Did you know that yourenvironmental surroundingsand what you eat canaffect your gene expression,and even that of yourdescendants? And what our grandparents ate many years agomay affect our physiology today. The reason is the epigenome.
The epigenome is programmed with chemical markers andswitches that lie along the length of the DNA double helix andhelp turn the expression of certain genes on or off. It canchange over your lifetime in response to the environment.Think of it as software to the DNA’s hardware. As more is discoveredabout epigenetics, you ultimately may be able toreduce disease susceptibility by optimizing the epigenomethrough dietary or behavioral modifications.
An hour-long documentary, The Ghost in Your Genes, is anintroduction and overview. After a short break, Randy Jirtlediscusses the latest epigenetic research and what is on thehorizon.One tantalizing project is the NIH Epigenetics Roadmapinitiative. It is similar to the Human Genome Project, but will bemuch more difficult to complete because every person has amultitude of epigenomes. Yet the implications of havingpersonal epigenome maps are profound—imagine havingcontrol over instructing your genes what to do.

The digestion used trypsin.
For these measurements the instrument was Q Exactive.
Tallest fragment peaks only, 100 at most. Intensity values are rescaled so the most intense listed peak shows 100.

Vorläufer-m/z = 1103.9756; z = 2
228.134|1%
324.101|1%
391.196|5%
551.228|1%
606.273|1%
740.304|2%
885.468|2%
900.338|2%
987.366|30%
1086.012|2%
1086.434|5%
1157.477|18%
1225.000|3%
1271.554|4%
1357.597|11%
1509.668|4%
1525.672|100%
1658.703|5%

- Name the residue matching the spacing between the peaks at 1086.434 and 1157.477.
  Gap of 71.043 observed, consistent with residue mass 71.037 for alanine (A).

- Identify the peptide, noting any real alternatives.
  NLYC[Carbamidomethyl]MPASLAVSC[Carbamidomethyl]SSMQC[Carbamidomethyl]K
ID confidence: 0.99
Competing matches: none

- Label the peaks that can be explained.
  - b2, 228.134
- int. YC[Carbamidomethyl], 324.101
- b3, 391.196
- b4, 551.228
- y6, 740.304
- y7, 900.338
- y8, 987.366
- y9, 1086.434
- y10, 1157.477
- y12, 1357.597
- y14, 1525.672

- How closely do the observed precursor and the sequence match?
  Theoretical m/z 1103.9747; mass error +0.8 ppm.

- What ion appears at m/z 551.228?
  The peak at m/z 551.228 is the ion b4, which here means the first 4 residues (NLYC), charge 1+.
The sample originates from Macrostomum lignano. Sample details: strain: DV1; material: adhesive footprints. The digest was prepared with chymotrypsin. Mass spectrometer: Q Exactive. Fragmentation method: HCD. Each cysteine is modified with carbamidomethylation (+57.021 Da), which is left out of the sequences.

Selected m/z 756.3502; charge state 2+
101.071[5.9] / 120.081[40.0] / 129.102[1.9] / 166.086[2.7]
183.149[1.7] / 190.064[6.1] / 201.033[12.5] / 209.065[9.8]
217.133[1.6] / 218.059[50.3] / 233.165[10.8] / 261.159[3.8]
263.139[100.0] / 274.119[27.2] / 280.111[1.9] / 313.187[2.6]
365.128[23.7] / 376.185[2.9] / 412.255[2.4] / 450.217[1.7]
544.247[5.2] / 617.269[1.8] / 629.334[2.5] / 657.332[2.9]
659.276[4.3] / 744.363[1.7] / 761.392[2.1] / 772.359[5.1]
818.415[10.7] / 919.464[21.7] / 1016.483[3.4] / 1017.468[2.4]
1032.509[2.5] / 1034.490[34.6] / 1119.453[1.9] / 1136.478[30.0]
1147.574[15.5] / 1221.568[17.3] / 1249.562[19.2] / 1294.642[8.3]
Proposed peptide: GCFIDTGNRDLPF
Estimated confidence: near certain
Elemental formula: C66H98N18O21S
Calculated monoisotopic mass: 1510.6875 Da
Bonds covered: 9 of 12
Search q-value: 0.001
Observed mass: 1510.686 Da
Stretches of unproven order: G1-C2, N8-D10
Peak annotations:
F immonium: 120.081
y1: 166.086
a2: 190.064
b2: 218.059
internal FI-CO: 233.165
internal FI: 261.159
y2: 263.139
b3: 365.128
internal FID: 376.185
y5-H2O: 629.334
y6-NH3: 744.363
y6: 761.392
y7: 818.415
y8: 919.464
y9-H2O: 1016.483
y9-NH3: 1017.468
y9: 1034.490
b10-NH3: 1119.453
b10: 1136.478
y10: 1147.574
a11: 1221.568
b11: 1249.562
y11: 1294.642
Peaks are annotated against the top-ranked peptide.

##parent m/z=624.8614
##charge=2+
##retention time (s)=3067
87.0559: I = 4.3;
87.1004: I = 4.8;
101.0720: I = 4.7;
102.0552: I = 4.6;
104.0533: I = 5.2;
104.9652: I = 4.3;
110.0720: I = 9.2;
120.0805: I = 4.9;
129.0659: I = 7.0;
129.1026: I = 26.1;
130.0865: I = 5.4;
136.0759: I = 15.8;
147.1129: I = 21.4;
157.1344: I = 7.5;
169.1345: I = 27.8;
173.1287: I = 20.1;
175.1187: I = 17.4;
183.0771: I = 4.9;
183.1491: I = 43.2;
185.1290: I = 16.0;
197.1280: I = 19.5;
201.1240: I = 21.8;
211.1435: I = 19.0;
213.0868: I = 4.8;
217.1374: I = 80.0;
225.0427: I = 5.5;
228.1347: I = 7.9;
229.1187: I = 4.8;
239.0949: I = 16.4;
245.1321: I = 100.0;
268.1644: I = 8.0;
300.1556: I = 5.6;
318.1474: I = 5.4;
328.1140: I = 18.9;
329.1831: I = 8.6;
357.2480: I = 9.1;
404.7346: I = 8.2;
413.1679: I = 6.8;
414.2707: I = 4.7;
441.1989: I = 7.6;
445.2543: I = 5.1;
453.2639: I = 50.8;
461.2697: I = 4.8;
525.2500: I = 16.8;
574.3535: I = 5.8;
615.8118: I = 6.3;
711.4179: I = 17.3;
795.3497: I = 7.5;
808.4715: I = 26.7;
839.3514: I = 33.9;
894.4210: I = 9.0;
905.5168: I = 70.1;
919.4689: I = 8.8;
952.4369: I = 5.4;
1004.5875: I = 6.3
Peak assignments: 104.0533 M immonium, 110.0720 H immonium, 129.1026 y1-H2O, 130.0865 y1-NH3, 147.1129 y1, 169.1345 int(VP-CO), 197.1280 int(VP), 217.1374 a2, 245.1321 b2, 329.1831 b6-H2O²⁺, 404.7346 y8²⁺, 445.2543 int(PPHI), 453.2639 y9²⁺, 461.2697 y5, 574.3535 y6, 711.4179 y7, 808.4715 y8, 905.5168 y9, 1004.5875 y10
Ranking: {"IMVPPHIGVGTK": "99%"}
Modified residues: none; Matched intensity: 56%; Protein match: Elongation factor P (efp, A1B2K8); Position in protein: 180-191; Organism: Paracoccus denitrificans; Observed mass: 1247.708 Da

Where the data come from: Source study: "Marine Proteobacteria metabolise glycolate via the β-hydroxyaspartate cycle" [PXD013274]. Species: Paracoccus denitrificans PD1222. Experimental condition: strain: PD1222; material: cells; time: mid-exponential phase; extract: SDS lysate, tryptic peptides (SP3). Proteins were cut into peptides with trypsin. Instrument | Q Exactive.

Jirtle is director of the Epigenetics and ImprintingLaboratory at Duke University Medical Center.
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